20. ^ TIMES, Special to THE NEW YORK (25 August 1933). "H. G. WARD DEAD; ONCE JURIST HERE --- Former Presiding Judge of Federal Circuit Court Was in 83d Year. -- SUCCUMBS IN SON'S HOME -- His Body Is Found In Bathroom of Summer Residence at Shelter Island, L. I." The New York Times. Retrieved 21 July 2022.
  21. ^ "MARRIED AMID FLOWERS.; BEAUTIFUL DECORATIONS AT THE WARD-MARQUAND WEDDING". The New York Times. 14 August 1891. Retrieved 21 July 2022.
  22. ^ a b "MRS. HAROLD GODWIN". The New York Times. 31 December 1951. Retrieved 21 July 2022.
  23. ^ "OBITUARY RECORD. Elizabeth Love Marquand". The New York Times. 4 February 1895. Retrieved 21 July 2022.
  24. ^ a b "HENRY G. MARQUAND DEAD; His Career as a Business Man and a Patron of Art--Funeral to Take Place To-morrow. President of the Metropolitan Museum Passes Away at His Home". The New York Times. 27 February 1902. Retrieved 21 July 2022.
  25. ^ "HENRY G. MARQUAND". The New York Times. 27 February 1902. Retrieved 21 July 2022.
  26. ^  One or more of the preceding sentences incorporates text from a publication now in the public domainChisholm, Hugh, ed. (1911). "Marquand, Henry Gurdon". Encyclopædia Britannica. Vol. 17 (11th ed.). Cambridge University Press. p. 750.
  27. ^ Times, Special to The New York (19 September 1910). "FINDS NECKLACE IN ROAD.; Coachman Recovers Mrs. Terry's Lost Diamonds Near Her Newport Villa". The New York Times. Retrieved 21 July 2022.
  28. ^ "Linden Gate, Old Beach Road, Newport, Newport County, RI". www.loc.gov. Library of Congress, Washington, D.C. Retrieved 21 July 2022.
  29. ^ a b c d "Linden Gate (Henry G. Marquand House)" (PDF). www.loc.gov. Historic American Buildings Survey, Library of Congress. Retrieved 21 July 2022.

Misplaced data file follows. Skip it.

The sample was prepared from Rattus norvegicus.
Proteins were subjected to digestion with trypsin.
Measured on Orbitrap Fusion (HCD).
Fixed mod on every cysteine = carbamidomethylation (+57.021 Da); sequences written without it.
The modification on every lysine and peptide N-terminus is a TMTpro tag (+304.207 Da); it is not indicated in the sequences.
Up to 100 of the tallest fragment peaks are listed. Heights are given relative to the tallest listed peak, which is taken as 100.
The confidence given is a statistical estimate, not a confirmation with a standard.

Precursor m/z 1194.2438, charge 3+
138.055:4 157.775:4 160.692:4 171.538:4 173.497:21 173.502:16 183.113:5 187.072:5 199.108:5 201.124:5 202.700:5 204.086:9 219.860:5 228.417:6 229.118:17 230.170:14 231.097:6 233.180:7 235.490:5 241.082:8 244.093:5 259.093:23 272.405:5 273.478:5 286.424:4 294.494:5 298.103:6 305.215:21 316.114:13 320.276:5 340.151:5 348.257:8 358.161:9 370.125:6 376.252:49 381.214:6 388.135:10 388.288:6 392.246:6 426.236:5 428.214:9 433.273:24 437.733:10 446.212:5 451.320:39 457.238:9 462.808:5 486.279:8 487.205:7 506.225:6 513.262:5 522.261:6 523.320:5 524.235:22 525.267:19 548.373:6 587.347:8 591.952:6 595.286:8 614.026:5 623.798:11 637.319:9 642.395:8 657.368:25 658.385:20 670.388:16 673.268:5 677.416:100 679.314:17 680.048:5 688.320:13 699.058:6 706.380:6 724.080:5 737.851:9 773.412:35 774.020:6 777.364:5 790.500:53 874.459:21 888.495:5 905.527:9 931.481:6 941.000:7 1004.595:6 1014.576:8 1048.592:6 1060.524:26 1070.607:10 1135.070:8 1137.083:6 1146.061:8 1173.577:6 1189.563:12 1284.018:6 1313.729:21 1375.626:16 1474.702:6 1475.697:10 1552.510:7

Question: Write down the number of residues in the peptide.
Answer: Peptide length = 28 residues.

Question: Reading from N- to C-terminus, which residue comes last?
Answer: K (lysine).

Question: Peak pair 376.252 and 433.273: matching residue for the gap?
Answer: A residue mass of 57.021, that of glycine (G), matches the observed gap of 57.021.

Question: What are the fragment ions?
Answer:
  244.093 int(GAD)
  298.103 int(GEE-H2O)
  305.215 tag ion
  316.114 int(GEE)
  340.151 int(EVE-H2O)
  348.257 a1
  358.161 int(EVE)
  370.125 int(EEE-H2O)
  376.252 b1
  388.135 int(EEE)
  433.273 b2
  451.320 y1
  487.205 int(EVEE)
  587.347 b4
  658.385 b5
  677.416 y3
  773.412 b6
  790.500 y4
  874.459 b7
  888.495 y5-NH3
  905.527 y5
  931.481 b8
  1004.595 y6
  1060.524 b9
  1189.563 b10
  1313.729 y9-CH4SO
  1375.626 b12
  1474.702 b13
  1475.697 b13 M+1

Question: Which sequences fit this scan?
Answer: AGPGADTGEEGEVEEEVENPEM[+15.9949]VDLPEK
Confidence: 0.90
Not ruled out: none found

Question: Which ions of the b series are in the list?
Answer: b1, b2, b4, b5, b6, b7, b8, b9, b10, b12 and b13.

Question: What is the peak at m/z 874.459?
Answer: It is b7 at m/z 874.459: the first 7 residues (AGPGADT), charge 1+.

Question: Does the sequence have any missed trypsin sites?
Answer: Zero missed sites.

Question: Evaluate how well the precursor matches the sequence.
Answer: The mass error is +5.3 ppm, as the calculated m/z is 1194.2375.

30. ^ Times, Special to The New York (23 September 1928). "LADY S. WAVERTREE GUEST OF HONOR; Luncheon Given for Newport Visitor by Mr. and Mrs. Perry Belmont. RODERICK TERRYS HOSTS Entertainment at Linden Gate in Celebration of Their Wedding Anniversary". The New York Times. Retrieved 21 July 2022.
  31. ^ Times, Special to The New York (9 June 1929). "NEWPORT SEASON WELL UNDER WAY; Many Homes In the Resort's Summer Colony Have Been Opened. FRAZIER JELKES ENTERTAIN Due and Duchesse de Broglie Among Their Guests--Dr. and Mrs. Roderick Terry Hosts". The New York Times. Retrieved 21 July 2022.
  32. ^ Times, Special to The New York (1 July 1929). "COUNT A.P. VILLA HOST AT NEWPORT; Others Entertaining Over WeekEnd Are A.S. Roches, J.C.Waterburys and K.P. Budds. RENEWS GOLF COMPETITION The Rev. Dr. Roderick Terry to GivePrizes for Season Scores for Men and Women Players at Links". The New York Times. Retrieved 21 July 2022.
  33. ^ TIMES, Special to THE NEW YORK (3 August 1937). "SEVERAL PARTIES GIVEN IN NEWPORT; Roderick Terry, Mr. and Mrs. Hermann Oelrichs and Mrs. Lorillard Spencer Hosts". The New York Times. Retrieved 21 July 2022.
  34. ^ "RODERICK TERRY JR". The New York Times. 8 June 1951. Retrieved 21 July 2022.
  35. ^ "History Bytes: John Singer Sargent in Newport". newporthistory.org. Newport Historical Society. 8 June 2011. Retrieved 21 July 2022.
  36. ^ a b Gray, Christopher (5 September 2013). "The Once and Future Marquand". The New York Times. Retrieved 21 July 2022.
  37. ^ a b "MARQUAND HOME SOLD; Old Mansion Will Be Replaced by an Eleven-Story Apartment House". The New York Times. 23 March 1912. Retrieved 21 July 2022.
  38. ^ "THE REAL ESTATE FIELD; Property Adjoining Marquand House on Madison Avenue Acquired by Apartment Syndicate -- Residence Deals in Fifth Avenue Section $100,000 West Bronx Sale -- Suburban Market". The New York Times. 22 May 1912. Retrieved 21 July 2022.
  39. ^ "Hirschfeld Properties | 11 East 68th Street | The Marquand". The Real Deal New York. September 28, 2016. Retrieved December 10, 2021.

Further reading[edit]

  • Kisluk-Grosheide, Danielle O. "The Marquand Mansion." Metropolitan Museum Journal 29 (1994): 151–181.
  • Saltzman, Cynthia. Old Masters, New World: America’s Raid on Europe's Great Pictures, 1880-World War I. New York: Viking, 2008. ISBN 0-143-11531-6.

External links[edit]

Cultural offices
Preceded by
President of the Metropolitan Museum of Art

Succeeded by